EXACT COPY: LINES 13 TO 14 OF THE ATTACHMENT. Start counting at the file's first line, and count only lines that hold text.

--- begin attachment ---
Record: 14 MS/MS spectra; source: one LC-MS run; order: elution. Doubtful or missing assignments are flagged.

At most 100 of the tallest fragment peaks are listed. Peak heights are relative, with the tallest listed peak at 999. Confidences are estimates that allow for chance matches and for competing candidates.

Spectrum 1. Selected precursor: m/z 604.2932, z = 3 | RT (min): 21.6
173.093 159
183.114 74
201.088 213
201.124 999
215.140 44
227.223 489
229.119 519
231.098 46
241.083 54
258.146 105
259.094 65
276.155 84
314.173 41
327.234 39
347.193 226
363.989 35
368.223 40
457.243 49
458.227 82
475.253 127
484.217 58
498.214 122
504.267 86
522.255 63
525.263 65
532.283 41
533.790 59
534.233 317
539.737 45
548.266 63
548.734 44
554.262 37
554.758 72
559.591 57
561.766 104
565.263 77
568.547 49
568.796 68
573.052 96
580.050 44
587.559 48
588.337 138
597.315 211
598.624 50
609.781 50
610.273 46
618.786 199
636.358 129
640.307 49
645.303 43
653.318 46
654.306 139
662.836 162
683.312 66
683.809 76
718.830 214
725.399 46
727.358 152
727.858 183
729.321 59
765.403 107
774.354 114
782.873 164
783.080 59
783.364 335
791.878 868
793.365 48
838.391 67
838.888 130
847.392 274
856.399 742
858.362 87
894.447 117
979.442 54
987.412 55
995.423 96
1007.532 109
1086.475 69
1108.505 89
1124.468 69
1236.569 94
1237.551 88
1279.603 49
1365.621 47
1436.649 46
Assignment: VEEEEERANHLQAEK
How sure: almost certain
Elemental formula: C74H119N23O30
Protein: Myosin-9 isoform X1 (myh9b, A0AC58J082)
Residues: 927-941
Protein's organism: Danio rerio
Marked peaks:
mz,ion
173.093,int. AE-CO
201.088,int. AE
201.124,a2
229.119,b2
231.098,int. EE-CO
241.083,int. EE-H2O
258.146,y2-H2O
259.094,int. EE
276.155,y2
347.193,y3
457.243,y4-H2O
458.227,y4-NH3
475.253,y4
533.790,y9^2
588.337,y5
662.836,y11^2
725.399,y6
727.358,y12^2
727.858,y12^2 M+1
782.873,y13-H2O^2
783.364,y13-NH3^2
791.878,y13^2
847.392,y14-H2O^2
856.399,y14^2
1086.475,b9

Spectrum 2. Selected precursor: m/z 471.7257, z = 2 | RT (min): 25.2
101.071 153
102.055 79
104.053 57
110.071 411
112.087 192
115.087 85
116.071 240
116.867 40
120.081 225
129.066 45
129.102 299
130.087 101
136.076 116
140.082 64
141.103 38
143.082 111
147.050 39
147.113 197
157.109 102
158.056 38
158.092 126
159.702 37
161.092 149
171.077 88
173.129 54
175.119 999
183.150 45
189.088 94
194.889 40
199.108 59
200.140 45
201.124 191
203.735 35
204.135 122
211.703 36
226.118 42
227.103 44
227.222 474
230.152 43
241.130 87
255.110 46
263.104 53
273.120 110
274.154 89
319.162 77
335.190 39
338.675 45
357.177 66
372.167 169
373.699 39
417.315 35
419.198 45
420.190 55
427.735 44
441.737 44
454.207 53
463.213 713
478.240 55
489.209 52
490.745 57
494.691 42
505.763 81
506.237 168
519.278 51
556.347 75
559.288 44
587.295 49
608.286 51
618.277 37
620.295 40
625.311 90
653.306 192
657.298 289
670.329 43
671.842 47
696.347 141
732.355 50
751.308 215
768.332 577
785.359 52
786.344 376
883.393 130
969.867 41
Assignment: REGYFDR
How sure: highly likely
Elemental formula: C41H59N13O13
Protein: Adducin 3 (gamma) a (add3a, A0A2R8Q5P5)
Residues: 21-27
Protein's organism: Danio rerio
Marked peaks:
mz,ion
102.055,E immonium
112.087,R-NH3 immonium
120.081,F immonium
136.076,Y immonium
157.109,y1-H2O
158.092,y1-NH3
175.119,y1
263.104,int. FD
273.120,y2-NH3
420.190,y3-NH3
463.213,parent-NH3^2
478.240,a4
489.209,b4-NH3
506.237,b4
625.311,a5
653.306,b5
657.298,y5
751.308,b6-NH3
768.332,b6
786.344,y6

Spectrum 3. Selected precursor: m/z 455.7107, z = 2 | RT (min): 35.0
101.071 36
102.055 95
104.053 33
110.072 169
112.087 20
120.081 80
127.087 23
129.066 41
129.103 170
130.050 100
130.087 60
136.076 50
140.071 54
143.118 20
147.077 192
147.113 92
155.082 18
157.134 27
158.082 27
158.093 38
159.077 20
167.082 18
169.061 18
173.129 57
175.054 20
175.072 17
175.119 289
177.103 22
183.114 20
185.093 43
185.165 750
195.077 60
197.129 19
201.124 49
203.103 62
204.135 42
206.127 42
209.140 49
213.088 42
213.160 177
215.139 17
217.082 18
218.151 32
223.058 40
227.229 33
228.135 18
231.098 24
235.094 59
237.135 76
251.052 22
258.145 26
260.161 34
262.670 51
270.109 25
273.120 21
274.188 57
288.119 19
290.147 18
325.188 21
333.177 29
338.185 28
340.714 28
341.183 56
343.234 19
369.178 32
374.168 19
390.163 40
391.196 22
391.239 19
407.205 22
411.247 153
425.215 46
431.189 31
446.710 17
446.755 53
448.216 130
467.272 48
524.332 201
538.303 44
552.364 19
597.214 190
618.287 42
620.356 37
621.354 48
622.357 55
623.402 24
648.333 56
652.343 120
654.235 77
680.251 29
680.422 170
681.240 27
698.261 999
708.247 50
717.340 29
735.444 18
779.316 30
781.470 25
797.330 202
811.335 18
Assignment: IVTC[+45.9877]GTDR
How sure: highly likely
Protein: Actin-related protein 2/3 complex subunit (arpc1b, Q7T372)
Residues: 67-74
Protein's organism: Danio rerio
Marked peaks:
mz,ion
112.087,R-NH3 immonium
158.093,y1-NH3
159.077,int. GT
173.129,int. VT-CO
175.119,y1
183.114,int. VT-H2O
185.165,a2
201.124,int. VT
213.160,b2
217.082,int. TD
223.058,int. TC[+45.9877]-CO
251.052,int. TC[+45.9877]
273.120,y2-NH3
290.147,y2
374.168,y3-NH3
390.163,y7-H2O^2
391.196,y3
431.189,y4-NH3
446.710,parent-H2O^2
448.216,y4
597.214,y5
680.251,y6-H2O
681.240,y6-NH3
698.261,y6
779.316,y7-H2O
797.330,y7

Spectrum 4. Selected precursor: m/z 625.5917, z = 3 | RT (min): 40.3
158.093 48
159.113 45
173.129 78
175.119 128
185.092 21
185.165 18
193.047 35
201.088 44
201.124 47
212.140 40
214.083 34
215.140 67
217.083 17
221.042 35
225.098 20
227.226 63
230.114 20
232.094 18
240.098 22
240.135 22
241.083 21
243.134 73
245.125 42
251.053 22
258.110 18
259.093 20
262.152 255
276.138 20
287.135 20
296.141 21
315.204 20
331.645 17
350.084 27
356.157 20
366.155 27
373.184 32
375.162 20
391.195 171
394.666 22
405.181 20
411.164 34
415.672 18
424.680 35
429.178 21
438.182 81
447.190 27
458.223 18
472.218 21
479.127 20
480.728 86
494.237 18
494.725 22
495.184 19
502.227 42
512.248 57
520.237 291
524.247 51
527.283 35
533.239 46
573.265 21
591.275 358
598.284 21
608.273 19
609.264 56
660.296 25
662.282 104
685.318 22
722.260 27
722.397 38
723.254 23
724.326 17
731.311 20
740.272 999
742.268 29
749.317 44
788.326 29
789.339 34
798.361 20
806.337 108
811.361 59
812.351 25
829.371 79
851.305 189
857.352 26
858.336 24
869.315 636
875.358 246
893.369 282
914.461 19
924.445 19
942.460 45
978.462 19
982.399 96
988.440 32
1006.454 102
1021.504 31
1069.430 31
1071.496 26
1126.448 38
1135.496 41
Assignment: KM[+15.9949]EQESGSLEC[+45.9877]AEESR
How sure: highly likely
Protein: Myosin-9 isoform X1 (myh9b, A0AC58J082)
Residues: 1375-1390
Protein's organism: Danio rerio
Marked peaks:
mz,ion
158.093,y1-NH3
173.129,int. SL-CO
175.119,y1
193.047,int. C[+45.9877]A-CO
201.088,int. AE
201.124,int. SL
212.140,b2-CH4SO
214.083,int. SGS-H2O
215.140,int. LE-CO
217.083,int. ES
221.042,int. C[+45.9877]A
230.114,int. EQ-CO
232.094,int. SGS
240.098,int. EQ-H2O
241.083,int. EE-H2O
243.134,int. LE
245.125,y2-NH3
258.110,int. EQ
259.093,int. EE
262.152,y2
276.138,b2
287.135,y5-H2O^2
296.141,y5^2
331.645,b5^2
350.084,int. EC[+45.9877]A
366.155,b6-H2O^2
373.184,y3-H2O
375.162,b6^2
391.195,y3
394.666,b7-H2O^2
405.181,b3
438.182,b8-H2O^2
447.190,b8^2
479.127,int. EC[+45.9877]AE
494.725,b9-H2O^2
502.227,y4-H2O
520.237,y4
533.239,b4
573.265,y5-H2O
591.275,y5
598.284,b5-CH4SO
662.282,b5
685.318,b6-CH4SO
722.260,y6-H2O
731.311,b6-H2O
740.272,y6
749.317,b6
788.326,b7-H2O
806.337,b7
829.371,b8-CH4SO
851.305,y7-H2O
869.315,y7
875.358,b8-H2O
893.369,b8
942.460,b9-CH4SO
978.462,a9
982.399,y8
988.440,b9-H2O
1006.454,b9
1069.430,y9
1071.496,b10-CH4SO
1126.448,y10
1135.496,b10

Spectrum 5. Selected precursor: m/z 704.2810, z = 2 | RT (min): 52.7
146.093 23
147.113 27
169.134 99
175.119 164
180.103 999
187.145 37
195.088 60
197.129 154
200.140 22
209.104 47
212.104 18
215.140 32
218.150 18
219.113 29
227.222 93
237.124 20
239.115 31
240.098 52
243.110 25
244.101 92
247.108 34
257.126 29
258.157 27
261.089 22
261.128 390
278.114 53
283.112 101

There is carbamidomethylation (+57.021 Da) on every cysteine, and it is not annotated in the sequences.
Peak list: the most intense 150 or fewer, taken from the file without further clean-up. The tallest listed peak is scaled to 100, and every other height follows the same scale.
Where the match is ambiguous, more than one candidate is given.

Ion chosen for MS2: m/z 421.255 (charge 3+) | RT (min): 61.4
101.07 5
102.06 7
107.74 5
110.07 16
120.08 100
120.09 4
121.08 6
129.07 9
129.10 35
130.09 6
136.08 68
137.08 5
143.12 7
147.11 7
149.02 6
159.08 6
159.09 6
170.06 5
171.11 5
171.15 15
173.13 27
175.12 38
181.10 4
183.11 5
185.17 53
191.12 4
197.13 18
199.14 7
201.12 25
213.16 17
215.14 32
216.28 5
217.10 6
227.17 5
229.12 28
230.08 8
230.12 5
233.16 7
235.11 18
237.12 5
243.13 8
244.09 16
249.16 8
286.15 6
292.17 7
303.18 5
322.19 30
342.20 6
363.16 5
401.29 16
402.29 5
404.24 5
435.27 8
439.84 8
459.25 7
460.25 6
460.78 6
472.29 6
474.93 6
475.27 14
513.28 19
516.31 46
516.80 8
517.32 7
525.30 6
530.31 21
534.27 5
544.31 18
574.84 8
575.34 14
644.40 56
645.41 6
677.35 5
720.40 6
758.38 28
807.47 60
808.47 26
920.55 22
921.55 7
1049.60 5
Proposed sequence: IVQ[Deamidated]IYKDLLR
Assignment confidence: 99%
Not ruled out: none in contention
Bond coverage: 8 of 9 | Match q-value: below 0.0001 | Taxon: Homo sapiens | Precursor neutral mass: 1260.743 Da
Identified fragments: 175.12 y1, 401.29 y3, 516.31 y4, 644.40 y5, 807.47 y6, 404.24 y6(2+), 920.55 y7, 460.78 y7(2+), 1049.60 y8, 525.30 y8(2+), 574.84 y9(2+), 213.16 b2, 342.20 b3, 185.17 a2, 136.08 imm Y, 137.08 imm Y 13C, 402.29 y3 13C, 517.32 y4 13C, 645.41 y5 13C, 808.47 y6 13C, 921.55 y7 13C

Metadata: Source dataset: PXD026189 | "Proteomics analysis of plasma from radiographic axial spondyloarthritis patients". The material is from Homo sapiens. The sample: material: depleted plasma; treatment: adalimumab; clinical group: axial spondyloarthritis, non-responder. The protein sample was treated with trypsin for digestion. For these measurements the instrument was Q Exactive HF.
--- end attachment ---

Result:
258.146 105
259.094 65